When I started this, I said the goal was to keep up with a weekly Lenten Devotion. I’m glad this one is just coming out later than last week’s. Knowing me, during the season of Lent one of these will come out on Thursdays. Oh-well. Here are my thoughts for today.
Lenten Theme: Community with Creation
Scripture: Mark 4:35-41
For me, community is the key theme of the work of Jesus.
Each healing is about the restoration of community.
Each meal is about reconciliation which is needed for community.
Each conversation is about moving someone from the edges of society to being seen in the middle.
In today’s text, Jesus reminds us that we are not just in community with other humans, but we are in community with all of creation – the wind, the snow, the rain and every plant and creature.
On Saturday, for our weekly family movie night, we watched My Octopus Teacher. It is the story of a man who was taking time away to rediscover himself and his relationship with his family, which happens in the water. He finds himself following and befriending a small octopus for a year and learning from her life. The diver knew that he was the one out of place. He took time to gain the trust of the animal. The diver didn’t take the lead or have dominion over the animal. Instead he followed the octopus and marveled at what she could do, how she could hide, how she could blend into her environment, how she could heal and regenerate a leg after a shark attack. The person took time to notice something new each day in the same place. He was in community with that small, yet vibrant, piece of creation.
This blog, at its roots, is about faith and race. In the past several years we have seen events like the winter storm in Texas, the hurricane in Puerto Rico, and the water crisis in Flint, MI point to how out-of- sync humanity is with nature and we’ve seen how those who are most effective by that lack of community with creation are the poor and predominately black and brown people. In economically depressed areas there is a lack of infrastructure and resources to be able to endure the storm, from years of neglect, and to keep necessary power and water working in the midst of the crisis. The systemic dehumanization of those living in primarily black and brown areas, makes us blind to seeing the environmental racism that take place around us. Poor areas of communities find themselves to be dumping grounds for daily waste or our contaminated waste. The Frontline documentary on the Plastic Wars will show you our plastic bags have been dumped in places like small villages in Indonesia. Instead of truly figuring out how to recycle plastic and make it into useful items, we dump it into creation, hoping that she will know how to handle it. Out of sight. Out of mind. If I can’t see the problem, than no one can see it. Wrong. Those who have no voice at the decision making table can see it. Those who are calling us to find a way to be at one with creation can see it and are asking us to change.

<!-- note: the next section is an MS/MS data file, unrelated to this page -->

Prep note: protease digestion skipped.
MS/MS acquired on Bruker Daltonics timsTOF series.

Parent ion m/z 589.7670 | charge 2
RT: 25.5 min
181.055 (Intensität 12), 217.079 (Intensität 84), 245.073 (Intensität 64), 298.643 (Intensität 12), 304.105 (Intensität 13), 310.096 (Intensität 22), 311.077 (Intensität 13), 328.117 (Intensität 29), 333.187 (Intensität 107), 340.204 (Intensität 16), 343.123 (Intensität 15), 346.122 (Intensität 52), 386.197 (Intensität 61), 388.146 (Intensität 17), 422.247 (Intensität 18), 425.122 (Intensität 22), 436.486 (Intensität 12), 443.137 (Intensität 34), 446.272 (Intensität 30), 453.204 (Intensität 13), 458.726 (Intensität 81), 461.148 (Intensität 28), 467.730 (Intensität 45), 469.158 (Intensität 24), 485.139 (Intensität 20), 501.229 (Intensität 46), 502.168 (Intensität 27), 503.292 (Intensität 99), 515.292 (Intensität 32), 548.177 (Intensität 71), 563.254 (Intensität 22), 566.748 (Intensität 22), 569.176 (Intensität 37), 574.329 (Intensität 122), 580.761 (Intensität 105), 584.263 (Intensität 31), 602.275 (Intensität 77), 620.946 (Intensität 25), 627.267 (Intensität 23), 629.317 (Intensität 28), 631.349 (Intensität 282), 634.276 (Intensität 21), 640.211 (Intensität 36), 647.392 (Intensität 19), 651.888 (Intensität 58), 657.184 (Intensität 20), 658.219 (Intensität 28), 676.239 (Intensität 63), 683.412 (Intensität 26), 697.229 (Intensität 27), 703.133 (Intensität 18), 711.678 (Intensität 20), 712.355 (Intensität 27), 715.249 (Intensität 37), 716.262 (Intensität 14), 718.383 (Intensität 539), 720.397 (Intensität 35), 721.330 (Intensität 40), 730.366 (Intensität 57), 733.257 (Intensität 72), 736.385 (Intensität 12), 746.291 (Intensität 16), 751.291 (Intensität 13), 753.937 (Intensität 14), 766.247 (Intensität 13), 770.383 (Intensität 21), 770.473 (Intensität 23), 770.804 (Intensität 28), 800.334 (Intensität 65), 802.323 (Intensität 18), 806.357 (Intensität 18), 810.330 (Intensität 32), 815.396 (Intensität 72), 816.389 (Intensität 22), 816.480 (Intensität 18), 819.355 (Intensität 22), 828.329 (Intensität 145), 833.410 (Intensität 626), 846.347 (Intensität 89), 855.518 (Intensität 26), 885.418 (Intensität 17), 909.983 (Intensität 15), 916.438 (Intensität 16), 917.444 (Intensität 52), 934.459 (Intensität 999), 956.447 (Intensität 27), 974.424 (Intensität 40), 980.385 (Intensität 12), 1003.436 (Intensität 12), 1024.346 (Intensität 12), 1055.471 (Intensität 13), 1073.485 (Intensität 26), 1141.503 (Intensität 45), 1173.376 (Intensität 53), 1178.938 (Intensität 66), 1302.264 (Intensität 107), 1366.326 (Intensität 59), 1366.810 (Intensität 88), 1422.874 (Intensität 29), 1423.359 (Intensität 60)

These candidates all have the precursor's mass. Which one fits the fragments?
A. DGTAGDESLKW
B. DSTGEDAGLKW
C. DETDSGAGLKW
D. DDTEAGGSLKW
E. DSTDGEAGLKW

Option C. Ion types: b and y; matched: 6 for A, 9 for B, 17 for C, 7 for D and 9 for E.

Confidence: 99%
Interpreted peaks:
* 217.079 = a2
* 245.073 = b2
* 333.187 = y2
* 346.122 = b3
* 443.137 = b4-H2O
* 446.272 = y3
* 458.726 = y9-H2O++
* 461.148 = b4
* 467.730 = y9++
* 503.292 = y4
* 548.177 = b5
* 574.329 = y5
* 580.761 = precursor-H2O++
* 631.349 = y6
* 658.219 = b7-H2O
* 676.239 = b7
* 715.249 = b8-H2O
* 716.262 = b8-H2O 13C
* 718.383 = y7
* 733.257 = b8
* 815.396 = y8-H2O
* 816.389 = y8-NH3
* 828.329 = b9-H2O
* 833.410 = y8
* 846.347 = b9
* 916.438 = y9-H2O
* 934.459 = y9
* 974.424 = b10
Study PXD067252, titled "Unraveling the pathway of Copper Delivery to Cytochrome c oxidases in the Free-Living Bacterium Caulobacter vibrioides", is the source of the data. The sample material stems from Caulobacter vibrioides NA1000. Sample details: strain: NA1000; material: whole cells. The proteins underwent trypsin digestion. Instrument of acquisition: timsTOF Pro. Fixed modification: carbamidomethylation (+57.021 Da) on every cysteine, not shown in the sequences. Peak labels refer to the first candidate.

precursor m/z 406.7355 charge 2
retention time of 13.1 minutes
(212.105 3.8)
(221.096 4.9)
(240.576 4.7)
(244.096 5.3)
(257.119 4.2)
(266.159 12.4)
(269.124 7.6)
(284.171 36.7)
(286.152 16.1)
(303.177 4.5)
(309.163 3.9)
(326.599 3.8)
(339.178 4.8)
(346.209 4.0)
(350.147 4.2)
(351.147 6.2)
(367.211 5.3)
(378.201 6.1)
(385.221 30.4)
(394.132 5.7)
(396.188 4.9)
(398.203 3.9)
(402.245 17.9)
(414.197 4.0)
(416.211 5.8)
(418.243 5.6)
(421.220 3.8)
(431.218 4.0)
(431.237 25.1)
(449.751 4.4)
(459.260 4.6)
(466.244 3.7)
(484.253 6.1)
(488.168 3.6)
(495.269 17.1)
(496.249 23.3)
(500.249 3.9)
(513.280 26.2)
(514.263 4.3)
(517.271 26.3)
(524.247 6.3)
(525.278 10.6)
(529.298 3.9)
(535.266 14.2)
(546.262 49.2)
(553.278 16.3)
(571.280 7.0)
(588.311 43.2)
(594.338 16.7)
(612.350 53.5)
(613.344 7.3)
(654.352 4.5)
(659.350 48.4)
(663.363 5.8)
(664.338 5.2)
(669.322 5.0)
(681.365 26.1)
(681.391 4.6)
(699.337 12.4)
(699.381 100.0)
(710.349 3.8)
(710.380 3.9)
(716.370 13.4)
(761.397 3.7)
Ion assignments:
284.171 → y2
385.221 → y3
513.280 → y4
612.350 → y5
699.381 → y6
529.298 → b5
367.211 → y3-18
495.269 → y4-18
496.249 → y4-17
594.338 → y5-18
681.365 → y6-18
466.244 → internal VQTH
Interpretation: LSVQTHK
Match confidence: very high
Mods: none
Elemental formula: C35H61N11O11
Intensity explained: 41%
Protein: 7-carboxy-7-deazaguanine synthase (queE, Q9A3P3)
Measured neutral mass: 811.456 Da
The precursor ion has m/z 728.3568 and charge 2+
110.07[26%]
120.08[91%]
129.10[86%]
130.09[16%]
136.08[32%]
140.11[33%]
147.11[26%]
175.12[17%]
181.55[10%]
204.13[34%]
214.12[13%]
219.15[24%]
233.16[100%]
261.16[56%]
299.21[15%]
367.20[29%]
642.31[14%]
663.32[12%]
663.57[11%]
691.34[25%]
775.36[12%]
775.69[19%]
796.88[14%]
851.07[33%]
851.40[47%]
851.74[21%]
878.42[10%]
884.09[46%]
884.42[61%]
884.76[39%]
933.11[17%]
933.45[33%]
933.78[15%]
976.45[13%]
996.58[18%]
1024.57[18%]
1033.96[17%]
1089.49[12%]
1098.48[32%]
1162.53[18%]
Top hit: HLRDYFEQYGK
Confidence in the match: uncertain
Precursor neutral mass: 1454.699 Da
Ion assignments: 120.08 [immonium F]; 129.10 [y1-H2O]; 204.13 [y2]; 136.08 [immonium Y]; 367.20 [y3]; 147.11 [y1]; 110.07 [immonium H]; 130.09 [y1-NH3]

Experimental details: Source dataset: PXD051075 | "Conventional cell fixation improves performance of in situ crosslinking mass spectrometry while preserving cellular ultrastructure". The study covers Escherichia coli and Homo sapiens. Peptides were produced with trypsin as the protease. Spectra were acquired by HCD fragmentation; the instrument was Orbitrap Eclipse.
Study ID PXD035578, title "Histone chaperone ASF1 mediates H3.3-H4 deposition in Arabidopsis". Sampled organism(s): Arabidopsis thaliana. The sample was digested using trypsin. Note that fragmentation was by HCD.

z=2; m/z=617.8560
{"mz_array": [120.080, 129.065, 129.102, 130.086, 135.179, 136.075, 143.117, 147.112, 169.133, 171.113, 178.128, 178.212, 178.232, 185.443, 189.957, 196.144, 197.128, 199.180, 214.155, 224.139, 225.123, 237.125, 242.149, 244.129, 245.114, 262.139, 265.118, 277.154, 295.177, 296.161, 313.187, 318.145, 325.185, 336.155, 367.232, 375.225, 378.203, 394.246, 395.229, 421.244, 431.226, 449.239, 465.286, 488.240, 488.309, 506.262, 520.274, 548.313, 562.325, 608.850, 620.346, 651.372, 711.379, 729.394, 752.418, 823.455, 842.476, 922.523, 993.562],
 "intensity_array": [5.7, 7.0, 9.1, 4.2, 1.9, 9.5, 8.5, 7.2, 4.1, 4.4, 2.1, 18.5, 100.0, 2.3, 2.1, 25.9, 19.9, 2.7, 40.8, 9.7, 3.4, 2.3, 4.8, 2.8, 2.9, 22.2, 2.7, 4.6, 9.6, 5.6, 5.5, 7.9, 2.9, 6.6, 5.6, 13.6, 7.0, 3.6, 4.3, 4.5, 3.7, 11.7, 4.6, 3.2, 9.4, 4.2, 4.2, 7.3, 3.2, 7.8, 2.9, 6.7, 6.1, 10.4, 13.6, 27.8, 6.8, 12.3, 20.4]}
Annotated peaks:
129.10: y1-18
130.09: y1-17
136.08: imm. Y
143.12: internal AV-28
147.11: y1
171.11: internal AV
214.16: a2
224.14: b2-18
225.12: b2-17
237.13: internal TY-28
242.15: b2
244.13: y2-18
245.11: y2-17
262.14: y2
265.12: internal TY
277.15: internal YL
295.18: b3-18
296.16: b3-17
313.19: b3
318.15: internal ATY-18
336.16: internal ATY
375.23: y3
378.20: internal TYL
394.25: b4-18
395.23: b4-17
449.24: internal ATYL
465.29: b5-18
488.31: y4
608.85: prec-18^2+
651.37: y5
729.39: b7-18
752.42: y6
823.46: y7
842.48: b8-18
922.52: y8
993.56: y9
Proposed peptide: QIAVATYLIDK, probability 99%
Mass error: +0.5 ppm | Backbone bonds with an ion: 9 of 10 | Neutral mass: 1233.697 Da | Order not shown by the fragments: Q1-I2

After calming the storm Jesus asks the disciples why they were afraid. If we are in community with creation we know that storms end, and we know that if we prepare we can live in harmony with creation even during the most trying of times. Why do we seem to be afraid to work with creation to do what is best not just for all of humankind, but also for all of what God has made, which is creation as well. Why are we afraid to be more creative and come up with solutions that leave a better world for those who come after us?
Be in community with creation.